Nevertheless, I still, more than twenty years later, can’t get over how an aquarium full of people saw a woman being beaten by a large man and did nothing. That is, except for those who appeared to feel threatened; those people just left — out of sight, out of mind. But the group I was with didn’t leave. The chaperone seemed to pretend not to see what was happening. When I asked her about it, she looked as confused and frightened as I was. But ultimately she did nothing.
I was shocked at how the incident seemed almost normal. The normalcy that the crowd maintained was alarming. Nobody did anything to stop the assault, and more alarmingly, hardly anyone even acknowledged it was happening. It was as if this hideous scene had been cut out of some misogynistic movie and pasted into a normal day at the aquarium. Looking back I almost wonder if it was part of an actual movie set with everyone besides the couple playing extras in the film. That’s how surreal it was. But when I think really hard I remember that would have been impossible. There were no cameras, no director, no one I was with was an extra; but there was a woman with a badly beaten face who eventually broke free of the man’s onslaught.
The victim’s heels frantically clacked away from the elevator, and the man, as a concerned mother finally broke character and acknowledged what was happening. She shielded her child from the beaten woman and her attacker. Then the man — perhaps realizing for the first time that, despite the crowd’s best poker face, people had seen him commit a crime — nonchalantly walked away pretending as if nothing happened, which, now that I think about it, raises another issue. This man knew nobody was coming for him, otherwise he would of ran and hid. Maybe he was a complete idiot, sure, and in a Just world the police would have converged on him within minutes, but that day it wasn’t a Just world. That man was stupid and arrogant enough to attack a woman with at least a hundred people watching and then pretend it never happened, but as far as I’m concerned, everyone who saw the incident — except for the victim and the children who didn’t know what to do — were complicit in the crime.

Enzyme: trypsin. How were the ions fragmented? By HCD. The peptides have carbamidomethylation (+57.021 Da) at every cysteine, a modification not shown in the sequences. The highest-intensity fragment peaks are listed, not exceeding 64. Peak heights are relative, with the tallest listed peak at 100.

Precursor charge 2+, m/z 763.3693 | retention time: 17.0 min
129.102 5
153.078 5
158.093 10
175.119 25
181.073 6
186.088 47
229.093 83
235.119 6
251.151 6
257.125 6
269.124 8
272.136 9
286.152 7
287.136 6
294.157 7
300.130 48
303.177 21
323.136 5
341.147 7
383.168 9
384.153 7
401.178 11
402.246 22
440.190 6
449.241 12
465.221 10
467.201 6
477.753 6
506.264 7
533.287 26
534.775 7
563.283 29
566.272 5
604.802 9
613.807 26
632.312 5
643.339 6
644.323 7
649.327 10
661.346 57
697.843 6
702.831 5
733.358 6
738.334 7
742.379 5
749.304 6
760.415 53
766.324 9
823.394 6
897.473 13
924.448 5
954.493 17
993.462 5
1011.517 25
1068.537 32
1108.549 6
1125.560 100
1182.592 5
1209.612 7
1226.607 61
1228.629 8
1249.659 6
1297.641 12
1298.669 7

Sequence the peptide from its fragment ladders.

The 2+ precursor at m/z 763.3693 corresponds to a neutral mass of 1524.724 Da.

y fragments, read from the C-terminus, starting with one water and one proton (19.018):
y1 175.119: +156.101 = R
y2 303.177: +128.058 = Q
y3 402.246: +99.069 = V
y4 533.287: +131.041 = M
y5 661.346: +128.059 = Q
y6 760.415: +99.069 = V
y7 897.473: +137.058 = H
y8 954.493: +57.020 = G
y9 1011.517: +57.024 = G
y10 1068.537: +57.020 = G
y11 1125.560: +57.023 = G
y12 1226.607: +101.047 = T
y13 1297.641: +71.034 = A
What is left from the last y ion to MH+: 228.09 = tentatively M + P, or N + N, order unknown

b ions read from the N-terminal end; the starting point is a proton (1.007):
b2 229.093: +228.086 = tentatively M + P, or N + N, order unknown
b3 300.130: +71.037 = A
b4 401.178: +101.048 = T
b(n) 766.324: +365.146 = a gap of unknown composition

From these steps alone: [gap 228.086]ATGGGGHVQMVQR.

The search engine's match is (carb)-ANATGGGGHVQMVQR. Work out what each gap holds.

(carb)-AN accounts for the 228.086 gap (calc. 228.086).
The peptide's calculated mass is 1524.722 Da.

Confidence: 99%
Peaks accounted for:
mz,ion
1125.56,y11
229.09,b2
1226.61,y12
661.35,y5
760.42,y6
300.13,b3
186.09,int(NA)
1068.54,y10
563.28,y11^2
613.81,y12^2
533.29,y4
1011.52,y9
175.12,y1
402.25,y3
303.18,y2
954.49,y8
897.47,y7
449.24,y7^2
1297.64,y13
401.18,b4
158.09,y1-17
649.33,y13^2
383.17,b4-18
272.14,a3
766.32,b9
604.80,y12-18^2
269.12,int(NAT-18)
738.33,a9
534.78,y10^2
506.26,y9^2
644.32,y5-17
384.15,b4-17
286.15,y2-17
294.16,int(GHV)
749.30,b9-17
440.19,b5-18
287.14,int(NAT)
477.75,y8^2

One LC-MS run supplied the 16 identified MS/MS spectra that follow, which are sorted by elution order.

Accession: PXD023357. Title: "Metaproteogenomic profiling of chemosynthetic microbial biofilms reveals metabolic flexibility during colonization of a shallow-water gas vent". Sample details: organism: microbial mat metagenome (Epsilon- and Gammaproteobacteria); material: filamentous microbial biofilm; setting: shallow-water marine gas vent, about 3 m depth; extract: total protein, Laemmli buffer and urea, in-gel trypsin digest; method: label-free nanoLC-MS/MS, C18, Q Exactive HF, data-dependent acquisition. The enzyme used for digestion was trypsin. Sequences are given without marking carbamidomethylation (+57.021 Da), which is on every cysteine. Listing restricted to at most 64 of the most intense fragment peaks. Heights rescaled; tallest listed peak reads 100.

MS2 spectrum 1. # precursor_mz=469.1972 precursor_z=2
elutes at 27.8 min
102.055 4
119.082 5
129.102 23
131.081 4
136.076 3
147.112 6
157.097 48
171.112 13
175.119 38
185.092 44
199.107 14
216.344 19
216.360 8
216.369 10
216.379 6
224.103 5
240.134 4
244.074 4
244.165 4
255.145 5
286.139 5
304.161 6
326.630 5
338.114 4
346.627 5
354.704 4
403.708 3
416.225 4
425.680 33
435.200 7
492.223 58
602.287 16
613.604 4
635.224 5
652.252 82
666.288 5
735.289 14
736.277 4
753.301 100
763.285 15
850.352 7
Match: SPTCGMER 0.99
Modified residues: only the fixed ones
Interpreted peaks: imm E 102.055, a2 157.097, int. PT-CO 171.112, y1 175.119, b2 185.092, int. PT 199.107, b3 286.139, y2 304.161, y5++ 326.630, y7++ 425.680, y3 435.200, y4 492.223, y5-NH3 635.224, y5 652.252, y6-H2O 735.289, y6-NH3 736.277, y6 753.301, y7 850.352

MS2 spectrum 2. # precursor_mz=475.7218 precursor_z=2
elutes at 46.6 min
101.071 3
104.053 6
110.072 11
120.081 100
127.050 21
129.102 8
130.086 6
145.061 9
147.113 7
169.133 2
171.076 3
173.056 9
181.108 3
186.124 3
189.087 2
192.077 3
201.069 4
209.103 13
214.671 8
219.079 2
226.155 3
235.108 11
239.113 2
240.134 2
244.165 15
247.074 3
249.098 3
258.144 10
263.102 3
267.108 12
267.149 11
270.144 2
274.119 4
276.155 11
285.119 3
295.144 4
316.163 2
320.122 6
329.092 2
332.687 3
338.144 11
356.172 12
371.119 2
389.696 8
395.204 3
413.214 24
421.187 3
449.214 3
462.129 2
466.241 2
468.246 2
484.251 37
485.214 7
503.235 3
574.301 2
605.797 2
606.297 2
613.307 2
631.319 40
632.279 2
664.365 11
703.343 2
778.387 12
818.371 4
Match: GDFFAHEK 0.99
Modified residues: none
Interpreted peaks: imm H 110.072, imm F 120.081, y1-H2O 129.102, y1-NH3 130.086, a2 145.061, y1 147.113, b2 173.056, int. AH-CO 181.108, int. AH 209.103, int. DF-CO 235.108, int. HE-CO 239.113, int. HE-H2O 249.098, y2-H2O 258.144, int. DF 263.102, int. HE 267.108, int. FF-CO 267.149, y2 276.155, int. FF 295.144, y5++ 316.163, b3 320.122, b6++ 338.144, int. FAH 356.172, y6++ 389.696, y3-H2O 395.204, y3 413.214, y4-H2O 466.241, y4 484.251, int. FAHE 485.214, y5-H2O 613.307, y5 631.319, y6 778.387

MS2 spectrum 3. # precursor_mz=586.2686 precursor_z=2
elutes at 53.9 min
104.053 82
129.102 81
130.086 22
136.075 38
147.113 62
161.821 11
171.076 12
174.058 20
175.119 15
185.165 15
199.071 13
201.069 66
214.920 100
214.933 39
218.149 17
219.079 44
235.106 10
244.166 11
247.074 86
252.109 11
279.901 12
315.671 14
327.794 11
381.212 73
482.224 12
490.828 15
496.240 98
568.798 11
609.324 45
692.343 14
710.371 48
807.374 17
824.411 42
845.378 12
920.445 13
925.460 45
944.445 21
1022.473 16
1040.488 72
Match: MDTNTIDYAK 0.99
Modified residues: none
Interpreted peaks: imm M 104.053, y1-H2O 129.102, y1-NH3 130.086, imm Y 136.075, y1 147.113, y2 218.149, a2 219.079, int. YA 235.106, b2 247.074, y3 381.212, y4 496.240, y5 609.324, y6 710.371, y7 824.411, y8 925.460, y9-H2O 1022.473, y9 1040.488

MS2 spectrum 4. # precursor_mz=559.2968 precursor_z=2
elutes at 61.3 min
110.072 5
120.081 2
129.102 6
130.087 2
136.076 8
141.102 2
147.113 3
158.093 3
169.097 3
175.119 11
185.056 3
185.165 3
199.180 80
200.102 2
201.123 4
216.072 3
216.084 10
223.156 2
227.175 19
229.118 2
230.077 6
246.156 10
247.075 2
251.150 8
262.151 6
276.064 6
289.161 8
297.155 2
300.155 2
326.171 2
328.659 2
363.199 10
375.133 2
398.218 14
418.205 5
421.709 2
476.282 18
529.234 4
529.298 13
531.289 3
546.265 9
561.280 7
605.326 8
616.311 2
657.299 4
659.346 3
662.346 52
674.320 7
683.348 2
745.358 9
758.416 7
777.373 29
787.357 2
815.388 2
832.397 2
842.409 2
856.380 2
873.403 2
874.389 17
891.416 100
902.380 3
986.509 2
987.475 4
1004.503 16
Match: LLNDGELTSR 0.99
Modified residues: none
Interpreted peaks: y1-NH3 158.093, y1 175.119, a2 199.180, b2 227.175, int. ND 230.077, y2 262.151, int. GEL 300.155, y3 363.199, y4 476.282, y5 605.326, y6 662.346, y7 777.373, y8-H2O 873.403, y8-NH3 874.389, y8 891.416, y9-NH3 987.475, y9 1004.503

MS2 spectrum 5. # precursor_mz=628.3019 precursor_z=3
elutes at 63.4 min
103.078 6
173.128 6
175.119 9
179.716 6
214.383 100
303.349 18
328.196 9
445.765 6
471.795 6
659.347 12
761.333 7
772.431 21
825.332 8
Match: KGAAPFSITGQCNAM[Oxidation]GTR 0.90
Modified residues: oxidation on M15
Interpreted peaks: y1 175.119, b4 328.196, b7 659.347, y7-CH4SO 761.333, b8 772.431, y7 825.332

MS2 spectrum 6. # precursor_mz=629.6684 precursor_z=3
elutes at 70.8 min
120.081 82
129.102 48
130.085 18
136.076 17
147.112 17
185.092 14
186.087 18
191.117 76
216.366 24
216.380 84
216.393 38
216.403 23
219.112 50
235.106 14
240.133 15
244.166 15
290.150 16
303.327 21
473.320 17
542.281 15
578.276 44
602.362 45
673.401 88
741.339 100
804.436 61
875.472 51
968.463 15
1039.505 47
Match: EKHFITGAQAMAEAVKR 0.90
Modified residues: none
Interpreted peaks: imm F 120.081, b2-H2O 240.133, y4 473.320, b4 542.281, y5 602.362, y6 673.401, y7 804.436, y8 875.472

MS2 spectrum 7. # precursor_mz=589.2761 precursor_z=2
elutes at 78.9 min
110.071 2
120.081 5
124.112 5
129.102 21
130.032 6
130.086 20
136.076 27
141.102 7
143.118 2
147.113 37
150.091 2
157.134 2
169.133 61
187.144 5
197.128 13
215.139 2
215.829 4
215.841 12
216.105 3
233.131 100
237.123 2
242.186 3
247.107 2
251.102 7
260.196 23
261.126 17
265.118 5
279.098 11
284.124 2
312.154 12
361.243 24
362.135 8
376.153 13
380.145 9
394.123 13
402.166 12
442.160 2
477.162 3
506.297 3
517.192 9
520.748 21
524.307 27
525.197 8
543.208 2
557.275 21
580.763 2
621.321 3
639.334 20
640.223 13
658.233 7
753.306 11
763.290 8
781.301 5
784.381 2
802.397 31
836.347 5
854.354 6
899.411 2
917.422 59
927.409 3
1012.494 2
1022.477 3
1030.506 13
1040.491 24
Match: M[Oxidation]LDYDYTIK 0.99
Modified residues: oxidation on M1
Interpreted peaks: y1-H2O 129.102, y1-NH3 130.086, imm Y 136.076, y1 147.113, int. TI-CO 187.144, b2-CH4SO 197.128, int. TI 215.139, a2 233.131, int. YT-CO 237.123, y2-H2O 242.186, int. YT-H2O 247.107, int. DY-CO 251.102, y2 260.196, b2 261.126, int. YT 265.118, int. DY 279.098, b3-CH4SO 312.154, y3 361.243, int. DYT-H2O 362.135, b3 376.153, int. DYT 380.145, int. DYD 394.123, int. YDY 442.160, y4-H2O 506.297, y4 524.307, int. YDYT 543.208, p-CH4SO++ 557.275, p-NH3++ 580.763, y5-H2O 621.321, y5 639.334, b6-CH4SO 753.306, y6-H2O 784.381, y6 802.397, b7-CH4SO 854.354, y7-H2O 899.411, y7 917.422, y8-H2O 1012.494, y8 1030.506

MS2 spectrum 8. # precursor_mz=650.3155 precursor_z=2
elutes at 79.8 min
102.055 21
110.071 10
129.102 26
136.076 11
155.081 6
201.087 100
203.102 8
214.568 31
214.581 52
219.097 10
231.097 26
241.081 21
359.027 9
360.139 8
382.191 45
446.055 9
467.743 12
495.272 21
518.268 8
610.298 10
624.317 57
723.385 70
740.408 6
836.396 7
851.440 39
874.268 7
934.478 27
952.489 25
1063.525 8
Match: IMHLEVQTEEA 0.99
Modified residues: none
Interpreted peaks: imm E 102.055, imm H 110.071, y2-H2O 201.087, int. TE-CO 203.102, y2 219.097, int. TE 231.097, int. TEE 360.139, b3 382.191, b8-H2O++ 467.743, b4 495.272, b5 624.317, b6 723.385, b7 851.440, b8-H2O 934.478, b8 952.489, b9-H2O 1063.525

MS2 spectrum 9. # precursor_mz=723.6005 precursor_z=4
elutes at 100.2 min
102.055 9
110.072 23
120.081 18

The man eventually slipped out a side door and I assumed he was never arrested. But before he left I watched him closely — a primal fear and visceral reaction came over me. I was afraid he was going to attack someone else, maybe me — a defenseless young boy. But he didn’t come near me. Instead he approached another young boy. He breezily strolled up to the boy and his mom, both appeared unaware of what the man had just done. He then padded the boy on his head.
The irony that the same hands which had severely beaten a woman not five minutes before were now gently embracing a young boy’s head was entirely lost on my undeveloped mind at the time. Now it’s not. Now the irony makes me sick. I just hope that boy — my peer — didn’t see the man assault the woman and take the head pad as some twisted sort of encouragement to commit similar atrocities as he grew older. That is, after all, how these things happen. They are a result of a behavioral contagion and the corruption of pristine minds. Behavior like this is not innate, it’s observed and it’s emulated. If everyone in the aquarium that day, particularly every child, knew that what they had seen was wrong and that the attacker would not only be held accountable for his actions, but would be justly and severely punished for them, that would be a portion of the population that would, at the very least, be less likely to commit such an act themselves. If every child who ever saw a family member, or even a stranger being beaten, knew the gravity of the situation and knew that there are few acts worse than domestic violence, then that might cause a ripple effect throughout the population. I hope, at some point in my lifetime, it does.